Sonata in three movements for a magical instrument
Performance Art Festival 9Abierto de Acción. Jaén Museum, March 2013 (within the programmed activities for ArtJaén)
This performance was inspired by several sources including the exhibition “Music and Action” at the Centro José Guerrero of Granada and the workshop given by Joan Cervero in this context; the work I was doing in the laboratory for artistic and body experimentation Enclave (Granada); and a workshop given by artist Willem Willhemus entitled “Body awareness and action art (performance)”.
I start the performance by preparing three mops by attaching their handles and taking the mop head out the plastic sheath. I fill a bucket with water using a jerrycan and place the mops on the floor in a row. The sonata begins. In the first movement, I take the blue mop and perform simple, subtle, everyday movements and sounds. I put the mop in and out of the bucket, twisting the mop in the water and wringing it out.
In the second movement, I take the red mop which is made of different material and repeat some of the earlier movements, as well as introducing new sounds and movements: I use the mop to scrub and clean the floor. I drip water, I crash against walls, I hit the ground etc.
In the last movement, I take the buckets and mops out to the street. I start with the last mop, the white cotton one and eventually use all three mops, playing with them at the same time, using them in an unorthodox manner, cleaning with my hands and my knees on the floor. I play with them until the rhythm, speed, and intensity of my actions increases. The performance starts off with a musical and playful motivation, a formal experimentation with the object (mop as instrument) and the body. As the performance progressed, the use of the mop as an “instrument” in addition to the fact that I was performing so close to International Women’s Day, endowed the performance with strong (and at times violent) symbolic connotations related to women and housework. It was not my intention to make a protest (I like mops, they are a great invention, so in this sense my performance was a tribute), however I assumed the feeling that the performance acquired and I made it my own.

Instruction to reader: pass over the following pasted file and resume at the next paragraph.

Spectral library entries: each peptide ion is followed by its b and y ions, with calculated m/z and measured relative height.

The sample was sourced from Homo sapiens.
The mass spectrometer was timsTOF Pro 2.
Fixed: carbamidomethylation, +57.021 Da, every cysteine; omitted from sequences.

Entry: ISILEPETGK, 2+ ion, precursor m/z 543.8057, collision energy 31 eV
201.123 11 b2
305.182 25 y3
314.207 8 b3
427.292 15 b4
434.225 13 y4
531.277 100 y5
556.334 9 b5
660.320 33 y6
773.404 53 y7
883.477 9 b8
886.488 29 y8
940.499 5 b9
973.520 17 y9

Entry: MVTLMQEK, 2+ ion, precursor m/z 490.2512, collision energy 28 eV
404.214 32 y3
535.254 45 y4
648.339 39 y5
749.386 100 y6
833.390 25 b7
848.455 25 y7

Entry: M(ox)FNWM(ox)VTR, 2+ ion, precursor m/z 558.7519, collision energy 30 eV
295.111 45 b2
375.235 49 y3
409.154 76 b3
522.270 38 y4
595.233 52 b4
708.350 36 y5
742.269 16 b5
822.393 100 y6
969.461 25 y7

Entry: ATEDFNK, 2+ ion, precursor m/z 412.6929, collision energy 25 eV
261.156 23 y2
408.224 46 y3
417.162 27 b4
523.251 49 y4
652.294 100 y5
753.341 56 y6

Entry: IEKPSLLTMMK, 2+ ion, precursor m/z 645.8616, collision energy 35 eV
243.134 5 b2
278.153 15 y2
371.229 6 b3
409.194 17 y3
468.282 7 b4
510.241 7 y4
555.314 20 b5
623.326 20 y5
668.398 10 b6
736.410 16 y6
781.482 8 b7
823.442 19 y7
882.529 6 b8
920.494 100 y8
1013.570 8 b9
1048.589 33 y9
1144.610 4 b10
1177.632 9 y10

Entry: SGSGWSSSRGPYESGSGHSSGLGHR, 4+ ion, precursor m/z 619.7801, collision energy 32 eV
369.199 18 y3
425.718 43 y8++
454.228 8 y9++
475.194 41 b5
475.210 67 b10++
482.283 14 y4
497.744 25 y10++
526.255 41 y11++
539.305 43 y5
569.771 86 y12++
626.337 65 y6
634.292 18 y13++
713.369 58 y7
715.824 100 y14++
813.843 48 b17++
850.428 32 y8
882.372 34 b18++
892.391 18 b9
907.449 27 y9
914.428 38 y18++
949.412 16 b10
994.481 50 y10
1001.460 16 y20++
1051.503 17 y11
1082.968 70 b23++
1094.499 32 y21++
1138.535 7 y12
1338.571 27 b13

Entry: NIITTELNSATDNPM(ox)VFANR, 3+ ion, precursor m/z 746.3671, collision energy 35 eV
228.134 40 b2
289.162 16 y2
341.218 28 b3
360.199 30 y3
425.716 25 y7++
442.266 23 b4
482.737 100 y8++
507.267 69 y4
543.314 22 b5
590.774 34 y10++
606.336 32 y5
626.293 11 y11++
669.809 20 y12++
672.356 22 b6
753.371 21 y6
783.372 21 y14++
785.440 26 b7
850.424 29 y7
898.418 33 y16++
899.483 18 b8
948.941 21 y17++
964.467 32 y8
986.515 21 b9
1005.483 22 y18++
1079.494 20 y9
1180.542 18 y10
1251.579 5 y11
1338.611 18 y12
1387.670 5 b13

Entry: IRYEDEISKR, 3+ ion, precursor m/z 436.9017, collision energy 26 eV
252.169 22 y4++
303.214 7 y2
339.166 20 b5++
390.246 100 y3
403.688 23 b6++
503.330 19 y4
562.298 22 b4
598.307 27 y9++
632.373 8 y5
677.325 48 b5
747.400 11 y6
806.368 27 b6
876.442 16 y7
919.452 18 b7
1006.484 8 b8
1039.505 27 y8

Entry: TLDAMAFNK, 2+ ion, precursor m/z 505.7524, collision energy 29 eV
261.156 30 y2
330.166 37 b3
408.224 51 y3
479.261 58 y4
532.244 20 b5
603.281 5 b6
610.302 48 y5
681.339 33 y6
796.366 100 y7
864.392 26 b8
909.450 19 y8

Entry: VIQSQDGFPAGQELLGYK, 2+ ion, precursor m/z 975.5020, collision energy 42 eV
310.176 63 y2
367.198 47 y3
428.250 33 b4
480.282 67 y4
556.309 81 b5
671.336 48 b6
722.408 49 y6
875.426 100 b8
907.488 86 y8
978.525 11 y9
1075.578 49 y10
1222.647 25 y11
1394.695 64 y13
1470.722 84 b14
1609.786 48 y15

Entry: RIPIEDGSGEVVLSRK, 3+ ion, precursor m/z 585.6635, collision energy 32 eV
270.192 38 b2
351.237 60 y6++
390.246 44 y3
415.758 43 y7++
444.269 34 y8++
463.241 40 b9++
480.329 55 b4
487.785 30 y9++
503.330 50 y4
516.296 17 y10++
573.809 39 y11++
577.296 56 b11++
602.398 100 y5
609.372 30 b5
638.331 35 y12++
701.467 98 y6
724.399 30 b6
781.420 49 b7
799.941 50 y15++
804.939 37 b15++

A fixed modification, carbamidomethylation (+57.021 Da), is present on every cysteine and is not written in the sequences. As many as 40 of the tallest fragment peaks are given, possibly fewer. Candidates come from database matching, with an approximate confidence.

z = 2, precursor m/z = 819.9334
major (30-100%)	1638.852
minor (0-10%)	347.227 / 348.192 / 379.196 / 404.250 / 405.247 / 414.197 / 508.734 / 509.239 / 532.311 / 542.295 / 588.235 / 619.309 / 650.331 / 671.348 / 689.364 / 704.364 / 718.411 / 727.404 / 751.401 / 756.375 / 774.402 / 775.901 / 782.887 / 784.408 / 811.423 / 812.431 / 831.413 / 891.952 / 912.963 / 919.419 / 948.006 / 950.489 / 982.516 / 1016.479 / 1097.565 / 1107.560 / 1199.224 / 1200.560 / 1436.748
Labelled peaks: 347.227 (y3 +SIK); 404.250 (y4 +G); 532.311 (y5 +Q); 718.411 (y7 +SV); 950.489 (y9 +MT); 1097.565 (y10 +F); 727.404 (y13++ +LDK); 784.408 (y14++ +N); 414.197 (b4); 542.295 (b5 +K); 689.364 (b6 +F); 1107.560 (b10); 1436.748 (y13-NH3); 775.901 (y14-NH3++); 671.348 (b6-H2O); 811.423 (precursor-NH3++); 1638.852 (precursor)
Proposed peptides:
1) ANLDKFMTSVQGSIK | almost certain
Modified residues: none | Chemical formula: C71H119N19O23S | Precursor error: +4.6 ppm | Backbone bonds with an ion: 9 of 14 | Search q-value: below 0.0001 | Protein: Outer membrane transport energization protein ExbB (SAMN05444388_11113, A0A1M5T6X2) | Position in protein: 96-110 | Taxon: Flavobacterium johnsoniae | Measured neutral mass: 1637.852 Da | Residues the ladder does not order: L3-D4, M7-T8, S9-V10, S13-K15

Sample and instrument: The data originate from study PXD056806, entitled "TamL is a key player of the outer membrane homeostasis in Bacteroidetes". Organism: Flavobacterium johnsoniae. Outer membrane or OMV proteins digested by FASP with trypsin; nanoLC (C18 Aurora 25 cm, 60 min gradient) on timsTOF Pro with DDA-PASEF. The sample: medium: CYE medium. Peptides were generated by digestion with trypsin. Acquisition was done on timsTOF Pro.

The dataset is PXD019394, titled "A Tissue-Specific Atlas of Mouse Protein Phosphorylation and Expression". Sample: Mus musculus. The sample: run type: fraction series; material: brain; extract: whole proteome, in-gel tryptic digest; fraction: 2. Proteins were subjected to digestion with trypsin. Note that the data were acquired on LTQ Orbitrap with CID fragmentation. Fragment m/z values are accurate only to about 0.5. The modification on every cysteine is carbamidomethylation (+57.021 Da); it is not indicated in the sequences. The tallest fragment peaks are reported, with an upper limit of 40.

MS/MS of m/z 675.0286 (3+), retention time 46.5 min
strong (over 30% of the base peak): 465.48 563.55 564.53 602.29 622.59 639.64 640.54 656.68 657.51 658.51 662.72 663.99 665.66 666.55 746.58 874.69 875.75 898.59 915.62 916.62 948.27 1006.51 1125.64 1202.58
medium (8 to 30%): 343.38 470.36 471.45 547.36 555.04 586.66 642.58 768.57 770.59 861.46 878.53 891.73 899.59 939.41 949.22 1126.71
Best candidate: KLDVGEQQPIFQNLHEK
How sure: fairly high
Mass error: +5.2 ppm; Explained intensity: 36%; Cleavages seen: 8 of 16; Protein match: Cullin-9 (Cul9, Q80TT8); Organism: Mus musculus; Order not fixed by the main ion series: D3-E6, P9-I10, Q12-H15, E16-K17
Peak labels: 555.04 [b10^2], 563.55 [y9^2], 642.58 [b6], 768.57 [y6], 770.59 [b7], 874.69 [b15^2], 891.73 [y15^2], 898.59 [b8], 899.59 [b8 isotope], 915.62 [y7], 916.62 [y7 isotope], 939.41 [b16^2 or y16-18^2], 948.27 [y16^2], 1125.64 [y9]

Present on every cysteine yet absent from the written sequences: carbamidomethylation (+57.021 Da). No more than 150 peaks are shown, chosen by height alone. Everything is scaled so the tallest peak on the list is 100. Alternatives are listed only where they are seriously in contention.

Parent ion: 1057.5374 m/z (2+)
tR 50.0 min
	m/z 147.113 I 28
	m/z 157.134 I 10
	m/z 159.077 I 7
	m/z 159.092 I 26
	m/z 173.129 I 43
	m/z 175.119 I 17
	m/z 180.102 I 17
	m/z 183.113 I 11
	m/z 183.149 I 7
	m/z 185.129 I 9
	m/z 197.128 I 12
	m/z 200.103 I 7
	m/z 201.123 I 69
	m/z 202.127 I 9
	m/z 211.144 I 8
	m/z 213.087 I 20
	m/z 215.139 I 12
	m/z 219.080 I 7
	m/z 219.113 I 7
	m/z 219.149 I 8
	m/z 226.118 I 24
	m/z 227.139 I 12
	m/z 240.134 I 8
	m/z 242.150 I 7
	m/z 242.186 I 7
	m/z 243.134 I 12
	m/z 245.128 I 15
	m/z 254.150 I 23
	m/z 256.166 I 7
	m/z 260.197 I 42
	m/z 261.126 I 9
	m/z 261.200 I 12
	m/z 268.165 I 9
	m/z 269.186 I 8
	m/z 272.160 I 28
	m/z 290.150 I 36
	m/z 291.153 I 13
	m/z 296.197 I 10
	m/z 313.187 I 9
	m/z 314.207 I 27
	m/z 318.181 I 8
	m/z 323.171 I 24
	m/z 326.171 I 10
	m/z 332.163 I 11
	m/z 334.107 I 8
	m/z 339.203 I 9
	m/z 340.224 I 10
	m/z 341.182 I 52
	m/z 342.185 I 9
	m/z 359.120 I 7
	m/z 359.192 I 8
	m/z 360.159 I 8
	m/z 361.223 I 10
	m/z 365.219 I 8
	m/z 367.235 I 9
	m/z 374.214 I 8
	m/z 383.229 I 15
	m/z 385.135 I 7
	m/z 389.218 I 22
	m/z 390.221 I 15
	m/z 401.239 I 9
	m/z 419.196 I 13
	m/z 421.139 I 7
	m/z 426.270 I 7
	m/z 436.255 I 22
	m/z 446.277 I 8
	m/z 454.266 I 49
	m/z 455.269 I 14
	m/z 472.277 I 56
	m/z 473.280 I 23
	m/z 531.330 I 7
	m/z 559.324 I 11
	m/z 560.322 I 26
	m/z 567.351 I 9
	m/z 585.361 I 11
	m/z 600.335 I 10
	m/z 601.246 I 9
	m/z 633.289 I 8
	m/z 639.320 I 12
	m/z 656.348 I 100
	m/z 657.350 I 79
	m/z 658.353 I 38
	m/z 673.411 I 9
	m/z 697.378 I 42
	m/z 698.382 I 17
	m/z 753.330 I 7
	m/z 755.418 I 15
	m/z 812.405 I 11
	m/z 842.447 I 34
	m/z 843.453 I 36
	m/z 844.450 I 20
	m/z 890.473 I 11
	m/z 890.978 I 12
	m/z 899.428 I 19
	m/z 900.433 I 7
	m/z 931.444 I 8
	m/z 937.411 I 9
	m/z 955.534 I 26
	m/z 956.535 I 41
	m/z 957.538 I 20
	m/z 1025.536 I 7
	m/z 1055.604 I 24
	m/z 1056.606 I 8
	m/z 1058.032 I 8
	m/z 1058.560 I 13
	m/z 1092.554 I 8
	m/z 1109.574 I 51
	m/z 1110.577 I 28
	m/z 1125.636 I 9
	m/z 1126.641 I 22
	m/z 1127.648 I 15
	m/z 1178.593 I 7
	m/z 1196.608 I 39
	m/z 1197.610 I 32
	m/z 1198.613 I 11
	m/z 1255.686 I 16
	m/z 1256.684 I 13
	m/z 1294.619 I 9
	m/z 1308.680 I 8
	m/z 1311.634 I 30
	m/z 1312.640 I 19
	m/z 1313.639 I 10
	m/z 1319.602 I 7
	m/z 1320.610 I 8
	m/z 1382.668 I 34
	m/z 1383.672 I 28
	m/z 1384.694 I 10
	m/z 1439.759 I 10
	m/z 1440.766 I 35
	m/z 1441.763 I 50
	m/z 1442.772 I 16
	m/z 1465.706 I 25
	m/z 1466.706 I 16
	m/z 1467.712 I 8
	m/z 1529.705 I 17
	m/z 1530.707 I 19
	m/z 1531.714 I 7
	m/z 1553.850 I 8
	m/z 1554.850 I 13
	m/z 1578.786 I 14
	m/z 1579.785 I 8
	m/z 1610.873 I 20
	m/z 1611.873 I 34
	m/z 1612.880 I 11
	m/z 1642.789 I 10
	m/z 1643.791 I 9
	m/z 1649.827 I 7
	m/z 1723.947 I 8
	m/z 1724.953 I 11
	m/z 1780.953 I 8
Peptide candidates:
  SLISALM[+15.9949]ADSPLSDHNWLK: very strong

Thanks to María Cano and Olga Diego for their photos.